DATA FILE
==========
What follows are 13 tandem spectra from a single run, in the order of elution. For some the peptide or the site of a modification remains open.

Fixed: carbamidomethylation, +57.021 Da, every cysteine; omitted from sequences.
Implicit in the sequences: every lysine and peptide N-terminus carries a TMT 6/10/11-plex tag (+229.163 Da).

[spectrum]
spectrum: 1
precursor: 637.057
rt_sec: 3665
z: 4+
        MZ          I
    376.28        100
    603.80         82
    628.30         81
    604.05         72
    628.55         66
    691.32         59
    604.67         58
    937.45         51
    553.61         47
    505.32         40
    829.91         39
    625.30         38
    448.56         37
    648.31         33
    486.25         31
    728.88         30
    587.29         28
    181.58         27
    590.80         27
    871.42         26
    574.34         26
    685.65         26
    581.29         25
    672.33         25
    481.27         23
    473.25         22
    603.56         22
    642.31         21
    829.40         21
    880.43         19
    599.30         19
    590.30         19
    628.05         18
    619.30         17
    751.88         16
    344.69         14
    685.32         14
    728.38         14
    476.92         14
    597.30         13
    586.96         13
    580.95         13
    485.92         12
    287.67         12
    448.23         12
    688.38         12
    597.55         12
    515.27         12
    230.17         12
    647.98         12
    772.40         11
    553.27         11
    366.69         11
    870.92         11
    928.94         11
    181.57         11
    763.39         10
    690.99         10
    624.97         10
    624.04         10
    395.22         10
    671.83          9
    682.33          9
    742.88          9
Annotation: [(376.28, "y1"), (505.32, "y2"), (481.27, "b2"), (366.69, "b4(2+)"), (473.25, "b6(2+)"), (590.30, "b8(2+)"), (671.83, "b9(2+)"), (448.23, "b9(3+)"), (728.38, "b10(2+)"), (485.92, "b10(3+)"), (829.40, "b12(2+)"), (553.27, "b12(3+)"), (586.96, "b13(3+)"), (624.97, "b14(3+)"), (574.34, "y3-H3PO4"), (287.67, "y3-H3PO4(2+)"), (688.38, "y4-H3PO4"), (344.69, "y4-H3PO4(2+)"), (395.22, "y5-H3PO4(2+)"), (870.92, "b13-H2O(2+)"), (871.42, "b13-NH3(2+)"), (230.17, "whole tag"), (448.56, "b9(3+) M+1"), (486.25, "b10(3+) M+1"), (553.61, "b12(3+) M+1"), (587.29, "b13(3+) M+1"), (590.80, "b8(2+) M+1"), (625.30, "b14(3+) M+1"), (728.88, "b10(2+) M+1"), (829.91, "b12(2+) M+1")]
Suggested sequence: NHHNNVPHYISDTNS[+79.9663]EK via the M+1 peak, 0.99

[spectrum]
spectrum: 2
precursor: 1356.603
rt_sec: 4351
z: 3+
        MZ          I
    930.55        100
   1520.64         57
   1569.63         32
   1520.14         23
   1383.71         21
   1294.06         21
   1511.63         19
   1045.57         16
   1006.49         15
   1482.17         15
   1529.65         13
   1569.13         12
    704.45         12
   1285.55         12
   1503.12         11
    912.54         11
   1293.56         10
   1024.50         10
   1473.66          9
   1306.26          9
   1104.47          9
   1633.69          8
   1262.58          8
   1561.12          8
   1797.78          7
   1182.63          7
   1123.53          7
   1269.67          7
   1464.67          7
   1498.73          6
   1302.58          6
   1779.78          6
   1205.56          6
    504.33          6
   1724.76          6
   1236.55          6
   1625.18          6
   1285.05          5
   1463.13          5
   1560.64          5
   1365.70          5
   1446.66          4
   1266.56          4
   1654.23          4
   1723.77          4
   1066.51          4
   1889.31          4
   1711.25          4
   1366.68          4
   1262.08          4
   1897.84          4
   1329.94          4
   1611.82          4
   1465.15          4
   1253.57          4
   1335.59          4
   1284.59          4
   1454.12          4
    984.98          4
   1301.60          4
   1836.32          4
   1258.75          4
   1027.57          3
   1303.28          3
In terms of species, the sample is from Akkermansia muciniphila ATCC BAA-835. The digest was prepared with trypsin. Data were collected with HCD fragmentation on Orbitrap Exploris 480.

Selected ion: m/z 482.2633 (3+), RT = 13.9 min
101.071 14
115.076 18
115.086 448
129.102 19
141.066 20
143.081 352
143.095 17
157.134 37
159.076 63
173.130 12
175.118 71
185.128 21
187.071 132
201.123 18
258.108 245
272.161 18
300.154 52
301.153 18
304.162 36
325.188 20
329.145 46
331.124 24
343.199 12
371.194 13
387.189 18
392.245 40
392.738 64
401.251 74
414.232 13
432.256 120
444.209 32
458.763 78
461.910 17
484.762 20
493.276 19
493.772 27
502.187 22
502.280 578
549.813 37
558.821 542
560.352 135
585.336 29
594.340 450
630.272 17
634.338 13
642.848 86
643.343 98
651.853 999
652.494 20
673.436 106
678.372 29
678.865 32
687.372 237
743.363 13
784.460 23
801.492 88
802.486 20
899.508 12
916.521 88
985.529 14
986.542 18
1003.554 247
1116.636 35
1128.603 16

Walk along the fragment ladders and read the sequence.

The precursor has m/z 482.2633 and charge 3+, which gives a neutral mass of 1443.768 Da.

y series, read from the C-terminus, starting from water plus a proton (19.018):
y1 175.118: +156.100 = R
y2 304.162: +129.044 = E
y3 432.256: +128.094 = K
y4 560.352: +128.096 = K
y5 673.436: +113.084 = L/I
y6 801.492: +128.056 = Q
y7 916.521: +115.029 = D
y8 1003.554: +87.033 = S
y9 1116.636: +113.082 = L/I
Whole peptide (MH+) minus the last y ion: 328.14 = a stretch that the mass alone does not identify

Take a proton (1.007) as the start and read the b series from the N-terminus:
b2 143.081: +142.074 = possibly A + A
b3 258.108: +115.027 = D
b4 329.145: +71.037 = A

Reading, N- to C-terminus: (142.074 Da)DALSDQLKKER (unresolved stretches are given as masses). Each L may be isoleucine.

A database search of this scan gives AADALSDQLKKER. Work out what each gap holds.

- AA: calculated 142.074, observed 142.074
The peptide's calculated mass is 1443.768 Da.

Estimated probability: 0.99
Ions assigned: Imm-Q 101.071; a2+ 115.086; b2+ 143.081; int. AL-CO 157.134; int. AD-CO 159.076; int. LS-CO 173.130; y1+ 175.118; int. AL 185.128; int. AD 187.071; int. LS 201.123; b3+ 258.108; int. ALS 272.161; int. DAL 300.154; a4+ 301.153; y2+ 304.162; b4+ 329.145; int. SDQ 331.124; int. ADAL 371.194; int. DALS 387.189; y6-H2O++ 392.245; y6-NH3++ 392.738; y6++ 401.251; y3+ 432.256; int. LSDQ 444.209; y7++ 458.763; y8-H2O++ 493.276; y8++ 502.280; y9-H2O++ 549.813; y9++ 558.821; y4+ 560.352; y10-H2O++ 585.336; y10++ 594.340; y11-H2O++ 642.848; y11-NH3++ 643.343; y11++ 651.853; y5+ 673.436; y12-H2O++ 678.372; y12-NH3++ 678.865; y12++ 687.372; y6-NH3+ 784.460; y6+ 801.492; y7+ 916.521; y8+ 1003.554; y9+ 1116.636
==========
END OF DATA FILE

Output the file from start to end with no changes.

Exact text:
What follows are 13 tandem spectra from a single run, in the order of elution. For some the peptide or the site of a modification remains open.

Fixed: carbamidomethylation, +57.021 Da, every cysteine; omitted from sequences.
Implicit in the sequences: every lysine and peptide N-terminus carries a TMT 6/10/11-plex tag (+229.163 Da).

[spectrum]
spectrum: 1
precursor: 637.057
rt_sec: 3665
z: 4+
        MZ          I
    376.28        100
    603.80         82
    628.30         81
    604.05         72
    628.55         66
    691.32         59
    604.67         58
    937.45         51
    553.61         47
    505.32         40
    829.91         39
    625.30         38
    448.56         37
    648.31         33
    486.25         31
    728.88         30
    587.29         28
    181.58         27
    590.80         27
    871.42         26
    574.34         26
    685.65         26
    581.29         25
    672.33         25
    481.27         23
    473.25         22
    603.56         22
    642.31         21
    829.40         21
    880.43         19
    599.30         19
    590.30         19
    628.05         18
    619.30         17
    751.88         16
    344.69         14
    685.32         14
    728.38         14
    476.92         14
    597.30         13
    586.96         13
    580.95         13
    485.92         12
    287.67         12
    448.23         12
    688.38         12
    597.55         12
    515.27         12
    230.17         12
    647.98         12
    772.40         11
    553.27         11
    366.69         11
    870.92         11
    928.94         11
    181.57         11
    763.39         10
    690.99         10
    624.97         10
    624.04         10
    395.22         10
    671.83          9
    682.33          9
    742.88          9
Annotation: [(376.28, "y1"), (505.32, "y2"), (481.27, "b2"), (366.69, "b4(2+)"), (473.25, "b6(2+)"), (590.30, "b8(2+)"), (671.83, "b9(2+)"), (448.23, "b9(3+)"), (728.38, "b10(2+)"), (485.92, "b10(3+)"), (829.40, "b12(2+)"), (553.27, "b12(3+)"), (586.96, "b13(3+)"), (624.97, "b14(3+)"), (574.34, "y3-H3PO4"), (287.67, "y3-H3PO4(2+)"), (688.38, "y4-H3PO4"), (344.69, "y4-H3PO4(2+)"), (395.22, "y5-H3PO4(2+)"), (870.92, "b13-H2O(2+)"), (871.42, "b13-NH3(2+)"), (230.17, "whole tag"), (448.56, "b9(3+) M+1"), (486.25, "b10(3+) M+1"), (553.61, "b12(3+) M+1"), (587.29, "b13(3+) M+1"), (590.80, "b8(2+) M+1"), (625.30, "b14(3+) M+1"), (728.88, "b10(2+) M+1"), (829.91, "b12(2+) M+1")]
Suggested sequence: NHHNNVPHYISDTNS[+79.9663]EK via the M+1 peak, 0.99

[spectrum]
spectrum: 2
precursor: 1356.603
rt_sec: 4351
z: 3+
        MZ          I
    930.55        100
   1520.64         57
   1569.63         32
   1520.14         23
   1383.71         21
   1294.06         21
   1511.63         19
   1045.57         16
   1006.49         15
   1482.17         15
   1529.65         13
   1569.13         12
    704.45         12
   1285.55         12
   1503.12         11
    912.54         11
   1293.56         10
   1024.50         10
   1473.66          9
   1306.26          9
   1104.47          9
   1633.69          8
   1262.58          8
   1561.12          8
   1797.78          7
   1182.63          7
   1123.53          7
   1269.67          7
   1464.67          7
   1498.73          6
   1302.58          6
   1779.78          6
   1205.56          6
    504.33          6
   1724.76          6
   1236.55          6
   1625.18          6
   1285.05          5
   1463.13          5
   1560.64          5
   1365.70          5
   1446.66          4
   1266.56          4
   1654.23          4
   1723.77          4
   1066.51          4
   1889.31          4
   1711.25          4
   1366.68          4
   1262.08          4
   1897.84          4
   1329.94          4
   1611.82          4
   1465.15          4
   1253.57          4
   1335.59          4
   1284.59          4
   1454.12          4
    984.98          4
   1301.60          4
   1836.32          4
   1258.75          4
   1027.57          3
   1303.28          3
In terms of species, the sample is from Akkermansia muciniphila ATCC BAA-835. The digest was prepared with trypsin. Data were collected with HCD fragmentation on Orbitrap Exploris 480.

Selected ion: m/z 482.2633 (3+), RT = 13.9 min
101.071 14
115.076 18
115.086 448
129.102 19
141.066 20
143.081 352
143.095 17
157.134 37
159.076 63
173.130 12
175.118 71
185.128 21
187.071 132
201.123 18
258.108 245
272.161 18
300.154 52
301.153 18
304.162 36
325.188 20
329.145 46
331.124 24
343.199 12
371.194 13
387.189 18
392.245 40
392.738 64
401.251 74
414.232 13
432.256 120
444.209 32
458.763 78
461.910 17
484.762 20
493.276 19
493.772 27
502.187 22
502.280 578
549.813 37
558.821 542
560.352 135
585.336 29
594.340 450
630.272 17
634.338 13
642.848 86
643.343 98
651.853 999
652.494 20
673.436 106
678.372 29
678.865 32
687.372 237
743.363 13
784.460 23
801.492 88
802.486 20
899.508 12
916.521 88
985.529 14
986.542 18
1003.554 247
1116.636 35
1128.603 16

Walk along the fragment ladders and read the sequence.

The precursor has m/z 482.2633 and charge 3+, which gives a neutral mass of 1443.768 Da.

y series, read from the C-terminus, starting from water plus a proton (19.018):
y1 175.118: +156.100 = R
y2 304.162: +129.044 = E
y3 432.256: +128.094 = K
y4 560.352: +128.096 = K
y5 673.436: +113.084 = L/I
y6 801.492: +128.056 = Q
y7 916.521: +115.029 = D
y8 1003.554: +87.033 = S
y9 1116.636: +113.082 = L/I
Whole peptide (MH+) minus the last y ion: 328.14 = a stretch that the mass alone does not identify

Take a proton (1.007) as the start and read the b series from the N-terminus:
b2 143.081: +142.074 = possibly A + A
b3 258.108: +115.027 = D
b4 329.145: +71.037 = A

Reading, N- to C-terminus: (142.074 Da)DALSDQLKKER (unresolved stretches are given as masses). Each L may be isoleucine.

A database search of this scan gives AADALSDQLKKER. Work out what each gap holds.

- AA: calculated 142.074, observed 142.074
The peptide's calculated mass is 1443.768 Da.

Estimated probability: 0.99
Ions assigned: Imm-Q 101.071; a2+ 115.086; b2+ 143.081; int. AL-CO 157.134; int. AD-CO 159.076; int. LS-CO 173.130; y1+ 175.118; int. AL 185.128; int. AD 187.071; int. LS 201.123; b3+ 258.108; int. ALS 272.161; int. DAL 300.154; a4+ 301.153; y2+ 304.162; b4+ 329.145; int. SDQ 331.124; int. ADAL 371.194; int. DALS 387.189; y6-H2O++ 392.245; y6-NH3++ 392.738; y6++ 401.251; y3+ 432.256; int. LSDQ 444.209; y7++ 458.763; y8-H2O++ 493.276; y8++ 502.280; y9-H2O++ 549.813; y9++ 558.821; y4+ 560.352; y10-H2O++ 585.336; y10++ 594.340; y11-H2O++ 642.848; y11-NH3++ 643.343; y11++ 651.853; y5+ 673.436; y12-H2O++ 678.372; y12-NH3++ 678.865; y12++ 687.372; y6-NH3+ 784.460; y6+ 801.492; y7+ 916.521; y8+ 1003.554; y9+ 1116.636